Design Evolution - Changing Times, Changing Places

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Rydal Waters Charter Members Dick and Bobbi Weiss are currently preparing for the move to their new cottage, slated to be built next year in the maintenance-free expansion of Rydal Park. They’re no strangers to this type of planning, as their philosophy of style is all about change. “Times change, tastes change, and fashions change,” Bobbi says. “We like to pay attention to what’s happening and stay in step with what’s current.”

“I like to be contemporary with the current styles, but in a way that reflects who I am.” – Bobbi Weiss, Charter Member

Dick mentions some favorite examples of “timeless style,” including the Ivy League look from his high school days, and Robert Redford (“He’s my twin!” Dick says with a laugh), but acknowledges that style evolves with the times. “I like to dress well…not trendy, but fashionable.” Bobbi has a similar point of view. “I like to be contemporary with the current styles,” she says, “but in a way that reflects who I am.” For inspiration, she pays attention to cues in friends’ homes, on TV and in magazines. “I enjoy watching trends in fashion and design,” she says. “I like to see what’s happening.”

Just as their wardrobes have evolved with the passage of time, the Weisses’ style of interior design has evolved with their changes of place. “In 1976, we bought a Tudor-style house,” Dick explains. “That called for a French style, with heavier, darker wood tones.” Years later, Dick and Bobbi bought a shore house on Long Beach Island. “The shore setting inspires a more contemporary design,” Bobbi says, “lighter, both in color and in overall feel.”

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Since then, the Weisses say their tastes have evolved toward that lighter, simpler aesthetic. It’s one of the things that attracted them to Rydal Waters. “Our Rydal Waters cottage will be brand-new and more contemporary, with nice, clean lines and an open-plan layout,” Bobbi says. “We’re looking forward to it!”

“Times change, tastes change, and fashions change.” – Bobbi Weiss, Charter Member

While Dick and Bobbi’s surroundings have influenced their style toward the contemporary, Rydal Park resident Barbara Heiman's style has been influenced by handcraft, nature and creativity.

Her clothing is neat and tailored: a sensibility shaped by early years of sewing her own clothing. “We made our own things,” she says, “even our prom dresses.” Her sewing work expanded to include making clothing for her children and doing a steady flow of mending for family and neighbors. Ten years into her nearly 50-year nursing career — the last 20 of which were spent teaching nursing at Gwynedd Mercy University — her sewing skills found a new outlet. “I always loved quilts,” she says, remembering a childhood trip to a quilt barn in Lancaster County. “As an adult, I rediscovered them. It became therapy at the end of a hard day,” she explains. What started as a relaxing hobby has become an evolving expression of her aesthetic. While many of the quilts she’s created have gone to family and friends, a number of them adorn her apartment décor, from small, framed pieces to medium-sized quilted pillows to large works of art hanging on the wall. “The large ones take me about three years,” she says. “Quilting takes a long time, but at the end, you have something to show for it.”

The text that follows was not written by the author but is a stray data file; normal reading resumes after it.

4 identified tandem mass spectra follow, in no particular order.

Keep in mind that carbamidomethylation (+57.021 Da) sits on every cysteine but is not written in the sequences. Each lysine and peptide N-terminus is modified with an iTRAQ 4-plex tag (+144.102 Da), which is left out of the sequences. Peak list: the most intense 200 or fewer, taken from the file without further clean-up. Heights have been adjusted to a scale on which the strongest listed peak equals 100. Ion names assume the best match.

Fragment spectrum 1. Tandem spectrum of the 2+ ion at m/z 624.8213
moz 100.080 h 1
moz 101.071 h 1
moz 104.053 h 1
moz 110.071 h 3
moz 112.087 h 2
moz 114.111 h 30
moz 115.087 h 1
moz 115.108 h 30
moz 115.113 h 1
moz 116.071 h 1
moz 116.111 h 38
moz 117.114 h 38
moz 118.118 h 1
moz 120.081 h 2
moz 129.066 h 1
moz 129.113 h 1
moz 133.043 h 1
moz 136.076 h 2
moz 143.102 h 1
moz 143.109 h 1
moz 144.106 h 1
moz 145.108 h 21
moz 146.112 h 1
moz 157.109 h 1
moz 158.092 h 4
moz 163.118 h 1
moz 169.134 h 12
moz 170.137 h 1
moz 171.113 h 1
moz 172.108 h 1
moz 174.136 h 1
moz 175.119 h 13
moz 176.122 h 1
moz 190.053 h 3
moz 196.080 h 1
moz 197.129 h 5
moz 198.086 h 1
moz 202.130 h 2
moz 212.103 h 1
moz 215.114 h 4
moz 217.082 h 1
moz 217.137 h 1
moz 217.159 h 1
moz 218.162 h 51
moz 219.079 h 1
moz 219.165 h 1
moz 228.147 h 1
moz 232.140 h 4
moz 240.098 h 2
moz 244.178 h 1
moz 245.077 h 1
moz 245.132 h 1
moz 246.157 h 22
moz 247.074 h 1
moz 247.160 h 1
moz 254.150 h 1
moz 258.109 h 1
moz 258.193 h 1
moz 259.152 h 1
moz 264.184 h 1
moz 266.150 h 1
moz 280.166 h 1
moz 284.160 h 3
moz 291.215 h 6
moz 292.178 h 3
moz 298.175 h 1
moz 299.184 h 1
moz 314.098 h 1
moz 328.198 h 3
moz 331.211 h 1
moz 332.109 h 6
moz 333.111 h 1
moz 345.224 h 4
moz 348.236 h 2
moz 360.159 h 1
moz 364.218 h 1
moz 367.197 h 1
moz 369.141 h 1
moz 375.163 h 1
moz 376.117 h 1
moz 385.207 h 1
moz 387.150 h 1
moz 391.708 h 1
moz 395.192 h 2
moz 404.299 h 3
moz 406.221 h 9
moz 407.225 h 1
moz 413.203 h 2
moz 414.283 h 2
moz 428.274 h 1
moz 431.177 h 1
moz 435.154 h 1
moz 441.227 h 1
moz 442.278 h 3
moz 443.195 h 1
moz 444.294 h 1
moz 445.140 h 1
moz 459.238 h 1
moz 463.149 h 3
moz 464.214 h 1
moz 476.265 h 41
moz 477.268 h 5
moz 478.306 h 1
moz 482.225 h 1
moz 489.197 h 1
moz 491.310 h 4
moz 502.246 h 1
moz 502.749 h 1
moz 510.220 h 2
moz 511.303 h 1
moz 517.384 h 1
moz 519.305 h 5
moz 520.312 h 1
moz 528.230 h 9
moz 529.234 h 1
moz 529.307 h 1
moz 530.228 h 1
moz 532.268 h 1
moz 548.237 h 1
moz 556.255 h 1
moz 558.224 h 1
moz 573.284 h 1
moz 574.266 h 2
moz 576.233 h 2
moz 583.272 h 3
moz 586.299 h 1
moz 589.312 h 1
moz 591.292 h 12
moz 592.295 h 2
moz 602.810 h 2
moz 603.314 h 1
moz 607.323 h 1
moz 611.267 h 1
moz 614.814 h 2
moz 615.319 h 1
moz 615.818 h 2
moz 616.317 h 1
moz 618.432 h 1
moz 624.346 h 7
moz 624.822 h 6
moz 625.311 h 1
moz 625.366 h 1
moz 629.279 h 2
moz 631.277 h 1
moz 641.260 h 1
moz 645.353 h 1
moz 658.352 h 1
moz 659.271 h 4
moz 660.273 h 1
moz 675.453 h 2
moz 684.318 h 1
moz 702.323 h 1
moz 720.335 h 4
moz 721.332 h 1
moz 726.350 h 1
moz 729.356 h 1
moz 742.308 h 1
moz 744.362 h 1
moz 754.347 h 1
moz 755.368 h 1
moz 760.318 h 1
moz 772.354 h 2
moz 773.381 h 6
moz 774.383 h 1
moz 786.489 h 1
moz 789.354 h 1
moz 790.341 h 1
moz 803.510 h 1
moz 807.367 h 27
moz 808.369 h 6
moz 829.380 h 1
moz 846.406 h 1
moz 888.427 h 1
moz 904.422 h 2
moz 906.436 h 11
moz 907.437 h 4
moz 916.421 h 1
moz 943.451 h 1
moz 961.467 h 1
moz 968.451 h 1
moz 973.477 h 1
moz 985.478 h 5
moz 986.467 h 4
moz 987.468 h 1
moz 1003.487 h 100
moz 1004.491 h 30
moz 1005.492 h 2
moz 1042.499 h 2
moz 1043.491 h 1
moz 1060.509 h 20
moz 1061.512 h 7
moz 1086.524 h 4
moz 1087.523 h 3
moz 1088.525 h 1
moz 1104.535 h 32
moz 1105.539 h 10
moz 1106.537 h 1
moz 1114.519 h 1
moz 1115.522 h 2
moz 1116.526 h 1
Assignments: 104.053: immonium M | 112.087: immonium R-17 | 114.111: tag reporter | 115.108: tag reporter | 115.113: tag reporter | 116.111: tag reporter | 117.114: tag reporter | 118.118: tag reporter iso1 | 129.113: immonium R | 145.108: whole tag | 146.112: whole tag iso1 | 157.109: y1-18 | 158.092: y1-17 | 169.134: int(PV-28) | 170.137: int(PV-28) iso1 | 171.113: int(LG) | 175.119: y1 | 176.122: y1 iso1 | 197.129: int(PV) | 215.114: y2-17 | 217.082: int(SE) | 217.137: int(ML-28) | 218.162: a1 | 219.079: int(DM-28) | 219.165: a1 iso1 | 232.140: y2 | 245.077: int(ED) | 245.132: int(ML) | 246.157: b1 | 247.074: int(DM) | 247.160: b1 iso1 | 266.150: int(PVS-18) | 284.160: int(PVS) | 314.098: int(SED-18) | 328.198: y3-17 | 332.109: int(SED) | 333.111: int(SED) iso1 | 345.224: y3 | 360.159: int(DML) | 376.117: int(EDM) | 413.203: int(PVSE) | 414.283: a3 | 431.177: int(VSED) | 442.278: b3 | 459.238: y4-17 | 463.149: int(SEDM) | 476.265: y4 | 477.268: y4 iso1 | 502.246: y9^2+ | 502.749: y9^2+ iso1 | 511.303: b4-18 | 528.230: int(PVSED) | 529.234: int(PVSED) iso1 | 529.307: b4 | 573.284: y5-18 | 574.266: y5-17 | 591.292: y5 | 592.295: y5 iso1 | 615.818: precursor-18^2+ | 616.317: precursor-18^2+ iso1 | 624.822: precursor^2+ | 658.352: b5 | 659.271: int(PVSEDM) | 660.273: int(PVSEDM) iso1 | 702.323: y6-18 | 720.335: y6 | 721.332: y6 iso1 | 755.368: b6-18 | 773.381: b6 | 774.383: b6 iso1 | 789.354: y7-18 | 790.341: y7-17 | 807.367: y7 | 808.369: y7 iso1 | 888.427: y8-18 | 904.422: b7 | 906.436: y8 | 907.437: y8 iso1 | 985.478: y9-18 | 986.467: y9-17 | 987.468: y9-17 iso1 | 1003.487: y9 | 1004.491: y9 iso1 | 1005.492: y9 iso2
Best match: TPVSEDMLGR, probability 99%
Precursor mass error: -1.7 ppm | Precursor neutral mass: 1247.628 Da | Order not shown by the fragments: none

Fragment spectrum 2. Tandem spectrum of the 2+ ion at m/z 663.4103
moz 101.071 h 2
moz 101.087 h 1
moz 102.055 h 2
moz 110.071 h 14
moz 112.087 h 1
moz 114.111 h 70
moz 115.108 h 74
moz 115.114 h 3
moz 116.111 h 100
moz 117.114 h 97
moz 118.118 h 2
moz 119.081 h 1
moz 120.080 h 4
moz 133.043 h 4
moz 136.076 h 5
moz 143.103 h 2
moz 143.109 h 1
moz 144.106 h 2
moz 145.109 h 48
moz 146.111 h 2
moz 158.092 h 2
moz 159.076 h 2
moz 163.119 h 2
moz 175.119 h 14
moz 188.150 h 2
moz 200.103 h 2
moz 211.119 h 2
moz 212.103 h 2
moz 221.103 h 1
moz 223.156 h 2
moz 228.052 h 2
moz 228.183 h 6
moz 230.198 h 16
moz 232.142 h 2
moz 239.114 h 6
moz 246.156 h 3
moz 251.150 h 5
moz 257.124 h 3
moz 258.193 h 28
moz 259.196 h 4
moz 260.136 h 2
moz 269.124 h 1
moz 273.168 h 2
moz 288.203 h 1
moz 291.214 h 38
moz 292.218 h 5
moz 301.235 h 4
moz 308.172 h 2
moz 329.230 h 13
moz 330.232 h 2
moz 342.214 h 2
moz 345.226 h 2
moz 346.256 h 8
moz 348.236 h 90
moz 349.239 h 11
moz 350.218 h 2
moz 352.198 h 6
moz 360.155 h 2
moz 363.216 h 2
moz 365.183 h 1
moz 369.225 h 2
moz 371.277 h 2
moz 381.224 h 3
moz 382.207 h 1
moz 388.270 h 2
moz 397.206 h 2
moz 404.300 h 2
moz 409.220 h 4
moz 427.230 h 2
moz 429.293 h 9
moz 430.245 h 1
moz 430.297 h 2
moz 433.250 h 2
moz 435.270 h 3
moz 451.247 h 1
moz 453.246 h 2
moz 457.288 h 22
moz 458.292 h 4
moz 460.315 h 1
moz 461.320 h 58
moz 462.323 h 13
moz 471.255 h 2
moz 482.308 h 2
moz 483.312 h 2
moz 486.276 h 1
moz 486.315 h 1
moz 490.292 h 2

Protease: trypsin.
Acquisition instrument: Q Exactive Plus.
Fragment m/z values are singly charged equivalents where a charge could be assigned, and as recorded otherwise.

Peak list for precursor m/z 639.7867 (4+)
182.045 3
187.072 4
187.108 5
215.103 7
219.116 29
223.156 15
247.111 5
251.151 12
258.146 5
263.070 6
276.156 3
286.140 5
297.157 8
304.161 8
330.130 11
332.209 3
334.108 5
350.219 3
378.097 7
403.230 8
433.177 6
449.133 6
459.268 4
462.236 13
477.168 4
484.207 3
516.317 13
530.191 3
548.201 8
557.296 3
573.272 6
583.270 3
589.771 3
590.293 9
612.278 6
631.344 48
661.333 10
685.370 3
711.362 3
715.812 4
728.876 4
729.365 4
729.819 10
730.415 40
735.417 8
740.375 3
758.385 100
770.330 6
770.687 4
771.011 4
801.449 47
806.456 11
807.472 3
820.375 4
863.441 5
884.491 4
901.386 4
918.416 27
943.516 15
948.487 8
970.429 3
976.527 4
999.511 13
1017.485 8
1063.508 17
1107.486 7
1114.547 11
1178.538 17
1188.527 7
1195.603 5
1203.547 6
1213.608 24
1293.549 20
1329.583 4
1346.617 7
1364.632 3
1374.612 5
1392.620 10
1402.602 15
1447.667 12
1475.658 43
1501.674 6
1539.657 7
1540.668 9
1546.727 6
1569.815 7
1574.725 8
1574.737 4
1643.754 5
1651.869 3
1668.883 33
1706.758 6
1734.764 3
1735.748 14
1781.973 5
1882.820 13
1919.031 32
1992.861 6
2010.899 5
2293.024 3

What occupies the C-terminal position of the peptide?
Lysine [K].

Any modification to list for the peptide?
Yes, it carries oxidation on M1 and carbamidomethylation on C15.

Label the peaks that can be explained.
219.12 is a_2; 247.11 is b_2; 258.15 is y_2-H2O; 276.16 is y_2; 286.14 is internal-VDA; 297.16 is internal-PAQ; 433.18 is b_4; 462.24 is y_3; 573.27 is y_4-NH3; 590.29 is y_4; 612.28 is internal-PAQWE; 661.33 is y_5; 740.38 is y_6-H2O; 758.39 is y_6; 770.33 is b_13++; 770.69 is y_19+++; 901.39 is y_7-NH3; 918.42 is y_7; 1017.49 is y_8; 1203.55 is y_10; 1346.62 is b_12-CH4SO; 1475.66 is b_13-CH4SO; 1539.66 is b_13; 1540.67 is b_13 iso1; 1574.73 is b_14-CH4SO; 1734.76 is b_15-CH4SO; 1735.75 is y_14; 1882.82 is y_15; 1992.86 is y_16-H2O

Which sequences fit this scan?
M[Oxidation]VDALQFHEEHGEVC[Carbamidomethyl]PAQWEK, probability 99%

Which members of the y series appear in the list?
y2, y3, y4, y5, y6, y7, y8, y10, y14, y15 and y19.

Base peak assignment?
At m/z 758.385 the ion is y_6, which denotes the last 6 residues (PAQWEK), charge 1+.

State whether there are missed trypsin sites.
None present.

“I’ve always loved quilts. As an adult, I rediscovered them. It became therapy at the end of a hard day.” – Barbara Heiman, resident

Quilts, of course, are a traditional art and craft, and Barbara likes the traditional style — a taste that she traces back to her Midwest upbringing in Muskegon, Michigan. “I’m a country girl at heart,” she says.

“I like making people happy. Why wouldn’t you want to make people happy?” – Barbara Heiman, resident

Nevertheless, each of the quilts in her Rydal Park apartment reflects her own creative touch. “I like geometric,” she says, “and hearts.” Those themes play through her work, intermingled with representations of birds and the outdoors. Barbara’s love of nature is reflected throughout her apartment, from details in her quilt work to other artwork to her large picture window that looks directly out onto the lush canopy of the grand oak tree outside. “It’s like I’m living in the tree with all the birds,” she says. She describes how that treetop view, her natureinspired artwork and a backdrop of classical music create an uplifting atmosphere for herself and her guests. “I like making people happy,” she says with a smile. “Why wouldn’t you want to make people happy?”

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